KEGG pathway analysis data indicated that these selected genes primarily participated in AGE-RAGE signaling pathway modulation in diabetic complications, amoebiasis, ECM–receptor interactions, focal adhesion, HTLV-I infection, human papillomavirus infection, cancer pathways, the PI3K–Akt signaling pathway, small cell lung cancer, and toxoplasmosis (Figure 1C).
Hub Genes Selection and Analysis
The PPI network of DEGs comprised 334 nodes and 1,568 edges. Fifteen genes, namely, VEGFA, FN1, JUN, CDH1, MAPK8, FOS, CXCL8, EGR1, CDKN1A, PLK1, HSPA5, ITGB1, PPARG, ATF3, and COL1A1, were chosen as hub genes and aggregated together in a module in accordance with the cut-off criterion of a degree ≥ 15 (Figure 2).
Figure 2 Hub genes selection and analysis. The PPI network of DEGs comprised 334 nodes and 1,568 edges.
PSMA2 Promoted Colorectal Cancer Cell Proliferation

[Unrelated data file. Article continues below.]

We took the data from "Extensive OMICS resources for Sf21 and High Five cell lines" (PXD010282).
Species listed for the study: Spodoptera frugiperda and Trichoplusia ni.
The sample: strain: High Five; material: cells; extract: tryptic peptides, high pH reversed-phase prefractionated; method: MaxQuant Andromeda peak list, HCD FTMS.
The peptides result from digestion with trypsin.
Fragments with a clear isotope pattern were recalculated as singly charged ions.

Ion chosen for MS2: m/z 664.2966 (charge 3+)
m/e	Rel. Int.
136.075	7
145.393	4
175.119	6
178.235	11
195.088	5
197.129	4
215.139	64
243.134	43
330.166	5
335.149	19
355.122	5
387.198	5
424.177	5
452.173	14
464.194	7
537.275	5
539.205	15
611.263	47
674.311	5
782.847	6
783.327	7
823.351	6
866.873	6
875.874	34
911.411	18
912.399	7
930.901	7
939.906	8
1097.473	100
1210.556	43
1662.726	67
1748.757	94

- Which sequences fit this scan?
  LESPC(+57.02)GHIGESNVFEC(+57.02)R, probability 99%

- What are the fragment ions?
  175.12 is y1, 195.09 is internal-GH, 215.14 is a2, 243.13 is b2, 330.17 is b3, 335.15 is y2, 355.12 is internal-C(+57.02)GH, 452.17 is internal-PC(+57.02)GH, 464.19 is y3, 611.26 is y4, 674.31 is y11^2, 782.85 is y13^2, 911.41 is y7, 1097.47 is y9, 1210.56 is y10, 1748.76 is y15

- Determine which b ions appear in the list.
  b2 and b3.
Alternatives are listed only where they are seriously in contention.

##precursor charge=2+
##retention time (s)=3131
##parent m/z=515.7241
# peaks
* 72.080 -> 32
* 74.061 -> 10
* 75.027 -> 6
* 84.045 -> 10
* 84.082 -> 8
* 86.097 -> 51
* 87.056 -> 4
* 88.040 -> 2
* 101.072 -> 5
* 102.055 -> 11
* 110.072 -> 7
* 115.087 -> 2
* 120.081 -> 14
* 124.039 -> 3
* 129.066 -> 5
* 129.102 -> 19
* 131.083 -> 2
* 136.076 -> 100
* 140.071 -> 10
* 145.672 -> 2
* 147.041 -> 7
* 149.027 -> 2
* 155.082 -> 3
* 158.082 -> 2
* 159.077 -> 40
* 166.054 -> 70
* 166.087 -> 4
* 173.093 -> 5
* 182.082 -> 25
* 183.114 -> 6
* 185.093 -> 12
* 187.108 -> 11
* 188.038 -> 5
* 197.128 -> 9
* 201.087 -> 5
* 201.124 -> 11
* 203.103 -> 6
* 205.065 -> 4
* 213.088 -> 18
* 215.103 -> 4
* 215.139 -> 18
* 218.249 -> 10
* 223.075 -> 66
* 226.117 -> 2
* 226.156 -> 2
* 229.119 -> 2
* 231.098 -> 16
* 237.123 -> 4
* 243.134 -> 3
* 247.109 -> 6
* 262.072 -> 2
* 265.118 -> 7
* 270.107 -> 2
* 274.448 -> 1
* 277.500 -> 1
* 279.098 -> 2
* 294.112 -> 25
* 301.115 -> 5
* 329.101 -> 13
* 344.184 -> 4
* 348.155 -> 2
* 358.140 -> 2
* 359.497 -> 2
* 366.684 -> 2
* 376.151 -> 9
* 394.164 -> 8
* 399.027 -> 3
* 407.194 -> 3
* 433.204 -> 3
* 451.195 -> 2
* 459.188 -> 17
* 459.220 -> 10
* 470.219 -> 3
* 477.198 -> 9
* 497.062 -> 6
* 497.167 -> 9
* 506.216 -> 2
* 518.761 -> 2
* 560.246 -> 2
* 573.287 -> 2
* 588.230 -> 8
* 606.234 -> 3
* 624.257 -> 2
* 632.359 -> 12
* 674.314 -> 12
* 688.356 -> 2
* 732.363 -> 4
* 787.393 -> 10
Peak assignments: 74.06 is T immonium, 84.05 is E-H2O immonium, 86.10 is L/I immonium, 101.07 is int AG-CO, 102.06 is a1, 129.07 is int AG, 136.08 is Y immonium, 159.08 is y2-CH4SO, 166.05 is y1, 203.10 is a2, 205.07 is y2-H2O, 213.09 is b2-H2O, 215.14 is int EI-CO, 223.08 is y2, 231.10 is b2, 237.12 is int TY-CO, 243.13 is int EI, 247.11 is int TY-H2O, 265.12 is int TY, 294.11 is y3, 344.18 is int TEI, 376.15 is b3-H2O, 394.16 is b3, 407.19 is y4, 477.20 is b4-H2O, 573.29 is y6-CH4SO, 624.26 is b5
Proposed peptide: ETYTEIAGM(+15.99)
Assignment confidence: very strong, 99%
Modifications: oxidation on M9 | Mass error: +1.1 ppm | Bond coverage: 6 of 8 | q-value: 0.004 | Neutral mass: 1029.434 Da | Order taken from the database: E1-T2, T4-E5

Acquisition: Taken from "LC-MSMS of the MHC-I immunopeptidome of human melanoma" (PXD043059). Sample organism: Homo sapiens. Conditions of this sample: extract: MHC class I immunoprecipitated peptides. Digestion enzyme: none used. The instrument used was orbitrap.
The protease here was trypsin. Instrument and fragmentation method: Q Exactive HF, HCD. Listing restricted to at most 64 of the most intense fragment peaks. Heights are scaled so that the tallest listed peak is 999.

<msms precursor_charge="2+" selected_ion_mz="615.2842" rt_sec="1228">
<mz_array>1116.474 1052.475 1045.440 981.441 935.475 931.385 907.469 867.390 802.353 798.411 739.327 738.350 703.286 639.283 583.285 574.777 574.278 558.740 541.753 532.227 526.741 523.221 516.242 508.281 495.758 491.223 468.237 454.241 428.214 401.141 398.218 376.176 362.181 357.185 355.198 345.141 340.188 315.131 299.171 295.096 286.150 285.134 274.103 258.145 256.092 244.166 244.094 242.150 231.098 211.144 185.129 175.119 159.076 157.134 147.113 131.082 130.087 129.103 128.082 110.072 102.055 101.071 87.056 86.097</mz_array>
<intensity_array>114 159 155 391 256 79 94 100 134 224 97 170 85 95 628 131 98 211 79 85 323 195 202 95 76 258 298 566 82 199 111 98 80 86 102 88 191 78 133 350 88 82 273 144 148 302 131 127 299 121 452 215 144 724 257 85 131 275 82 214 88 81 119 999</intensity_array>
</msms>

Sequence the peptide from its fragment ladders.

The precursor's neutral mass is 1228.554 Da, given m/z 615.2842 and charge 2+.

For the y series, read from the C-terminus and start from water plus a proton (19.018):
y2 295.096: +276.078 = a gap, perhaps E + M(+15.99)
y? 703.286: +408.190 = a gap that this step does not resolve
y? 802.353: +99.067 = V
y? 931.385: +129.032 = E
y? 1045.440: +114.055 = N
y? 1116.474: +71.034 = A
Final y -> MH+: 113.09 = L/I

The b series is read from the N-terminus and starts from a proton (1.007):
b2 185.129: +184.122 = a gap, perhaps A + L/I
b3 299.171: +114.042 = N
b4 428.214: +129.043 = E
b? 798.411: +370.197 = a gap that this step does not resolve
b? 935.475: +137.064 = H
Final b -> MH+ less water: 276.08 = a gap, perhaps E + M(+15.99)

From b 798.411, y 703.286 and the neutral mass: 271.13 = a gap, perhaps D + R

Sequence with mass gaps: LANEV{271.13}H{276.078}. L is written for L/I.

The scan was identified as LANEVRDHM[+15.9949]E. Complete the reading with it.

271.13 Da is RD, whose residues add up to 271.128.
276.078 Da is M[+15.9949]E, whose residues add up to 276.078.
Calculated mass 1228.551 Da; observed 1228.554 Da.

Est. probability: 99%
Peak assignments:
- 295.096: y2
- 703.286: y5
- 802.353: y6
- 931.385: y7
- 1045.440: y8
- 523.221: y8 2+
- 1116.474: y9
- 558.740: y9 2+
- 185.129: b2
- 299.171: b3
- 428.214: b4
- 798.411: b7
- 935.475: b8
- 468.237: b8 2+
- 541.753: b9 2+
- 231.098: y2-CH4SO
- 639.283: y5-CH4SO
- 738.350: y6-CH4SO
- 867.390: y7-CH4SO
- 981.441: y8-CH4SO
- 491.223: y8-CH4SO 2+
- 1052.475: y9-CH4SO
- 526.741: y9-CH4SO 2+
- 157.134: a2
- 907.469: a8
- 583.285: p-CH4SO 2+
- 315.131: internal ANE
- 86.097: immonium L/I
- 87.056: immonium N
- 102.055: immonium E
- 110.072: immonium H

In this study, we focused on exploring the roles of PSMA2, which was connected to 14 different mRNAs, suggesting that it may have a regulatory role in CRC. However, the detailed roles of this gene in CRC remained largely unclear. First, we assessed the PSMA2 expression profile in human CRC tissues. Our data suggested that compared to normal tissues, CRC tissues had high expression of PSMA2 (Figure 3A).
Figure 3 PSMA2 promotes CRC cell proliferation. (A) PSMA2 mRNA is up-regulated in CRC samples using clinical samples. (B) Transfecting with si-PSMA2 significantly reduced the PSMA2 expression in FHC and two colorectal cancer cell lines. (C) PSMA2 silencing declined RKO and HCT-116 cell proliferation using CCK-8 assay. (D) PSMA2 silencing suppressed the colony formation abilities of RKO and HCT-116 cell. *P < 0.05, **P < 0.01, ***P < 0.001.